Distance of residential moves into and out of London boroughs

Distance of Residential Moves Out of London (1997-2020)

An experimental dataset from the Consumer Data Research Centre (CDRC) comprehensively charts residential moves throughout the UK, shedding light on changing patterns and distances over nearly a quarter of a century (1997-2020). It does this by linking name and address changes recorded in consumer registers.

Here we have mapped the median distances of residential moves into and out of each of London’s boroughs, averaged over the entire 24-year timeframe. These patterns reveal how far people move when they decide to relocate inside or outside the capital. The maps reveal striking differences between east and west London, and between its outer and inner boroughs.

The ‘moving out’ map highlights behaviour of residents of Kensington & Chelsea who, along with the few residents of the City of London, on average travel furthest when relocating from London. As the UK's wealthiest local authority, residents seeking to continue their affluent lifestyles typically find themselves moving long distances, be it to villages in the Cotswolds, or upscale neighbourhoods in Britain's other major cities.

Elsewhere there is a clear inner/outer divide. Typically younger residents of inner city London often relocate to other cities, while outer London counterparts clock up much lower median moving distances. For these residents, the nearby countryside seems to be just as tempting as other towns and cities, and the pull of the big-city experience competes with a wider range of potential destination locations. East London boroughs of Havering and Bexley have lower median move distances than the other boroughs.

Distance of Residential Moves into London (1997-2020)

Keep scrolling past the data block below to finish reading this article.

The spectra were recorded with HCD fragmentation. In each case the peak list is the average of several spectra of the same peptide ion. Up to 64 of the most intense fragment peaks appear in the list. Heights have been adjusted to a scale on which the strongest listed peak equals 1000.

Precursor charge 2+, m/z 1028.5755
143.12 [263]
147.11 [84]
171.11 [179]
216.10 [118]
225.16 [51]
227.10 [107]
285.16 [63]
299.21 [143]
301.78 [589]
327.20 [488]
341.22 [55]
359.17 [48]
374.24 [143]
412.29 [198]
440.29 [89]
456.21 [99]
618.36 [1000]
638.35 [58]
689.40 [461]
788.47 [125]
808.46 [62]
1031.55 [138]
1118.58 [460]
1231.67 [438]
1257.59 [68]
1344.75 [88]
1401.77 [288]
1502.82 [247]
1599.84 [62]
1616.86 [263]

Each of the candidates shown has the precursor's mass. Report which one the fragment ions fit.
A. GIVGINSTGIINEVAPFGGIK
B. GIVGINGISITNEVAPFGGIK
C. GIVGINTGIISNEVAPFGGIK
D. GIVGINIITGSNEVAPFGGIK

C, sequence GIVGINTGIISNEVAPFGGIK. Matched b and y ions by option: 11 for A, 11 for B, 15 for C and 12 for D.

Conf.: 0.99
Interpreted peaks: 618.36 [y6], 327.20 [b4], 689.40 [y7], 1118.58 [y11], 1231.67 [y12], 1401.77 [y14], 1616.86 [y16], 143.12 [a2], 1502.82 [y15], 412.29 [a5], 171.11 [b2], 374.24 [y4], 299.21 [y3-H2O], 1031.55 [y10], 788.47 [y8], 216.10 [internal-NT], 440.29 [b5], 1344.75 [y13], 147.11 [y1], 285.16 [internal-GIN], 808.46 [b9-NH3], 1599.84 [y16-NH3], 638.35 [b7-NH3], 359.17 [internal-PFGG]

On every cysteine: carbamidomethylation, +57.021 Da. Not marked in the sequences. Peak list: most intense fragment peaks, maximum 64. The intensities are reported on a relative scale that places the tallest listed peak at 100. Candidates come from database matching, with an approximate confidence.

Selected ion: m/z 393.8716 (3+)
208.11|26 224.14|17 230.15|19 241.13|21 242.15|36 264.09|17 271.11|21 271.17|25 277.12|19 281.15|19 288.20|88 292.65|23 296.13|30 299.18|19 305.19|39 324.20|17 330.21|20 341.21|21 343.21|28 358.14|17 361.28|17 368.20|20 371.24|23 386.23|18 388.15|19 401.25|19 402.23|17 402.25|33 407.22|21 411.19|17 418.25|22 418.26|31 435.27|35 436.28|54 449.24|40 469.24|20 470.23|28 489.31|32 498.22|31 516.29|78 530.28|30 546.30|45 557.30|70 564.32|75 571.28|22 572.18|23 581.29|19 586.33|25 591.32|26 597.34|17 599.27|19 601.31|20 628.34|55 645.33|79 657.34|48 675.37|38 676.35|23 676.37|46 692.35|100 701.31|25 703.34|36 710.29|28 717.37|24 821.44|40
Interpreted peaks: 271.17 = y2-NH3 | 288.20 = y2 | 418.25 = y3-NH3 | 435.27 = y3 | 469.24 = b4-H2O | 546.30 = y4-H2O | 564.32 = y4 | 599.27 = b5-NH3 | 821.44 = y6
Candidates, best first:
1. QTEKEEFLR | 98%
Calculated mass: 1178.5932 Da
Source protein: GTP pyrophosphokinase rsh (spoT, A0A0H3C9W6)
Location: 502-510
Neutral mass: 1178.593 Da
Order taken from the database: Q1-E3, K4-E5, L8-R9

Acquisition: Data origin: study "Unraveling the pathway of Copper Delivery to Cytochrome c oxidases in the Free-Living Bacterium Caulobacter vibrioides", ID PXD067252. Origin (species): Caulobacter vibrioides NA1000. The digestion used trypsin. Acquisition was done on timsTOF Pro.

The ‘moving in’ map is quite different. Newham borough stands out as a borough into which people have moved the greatest median distances. This borough has a significant Asian population, and may serve as a destination for internal migration from other UK cities with large Asian populations, such as Birmingham and Manchester. Brent, a borough with a similarly large Asian population, is a close second. At the other end of distance spectrum, the outer east of London - Havering and Bexley boroughs – are destinations for moves over much shorter median move distances from outside London.

This fine-grained analysis of moves over 24 years is only possible using the linked consumer registers such as those created by the Consumer Data Research Centre. They provide unique insights into London's population that supplement official statistics. Used alongside such sources they provide context to analysis of the causes and consequences of deprivation amongst a large and diverse population.

The data are available for all the UK through the CDRC portal, and granular data at Lower layer Super Output Area (LSOA) level, are also available upon application.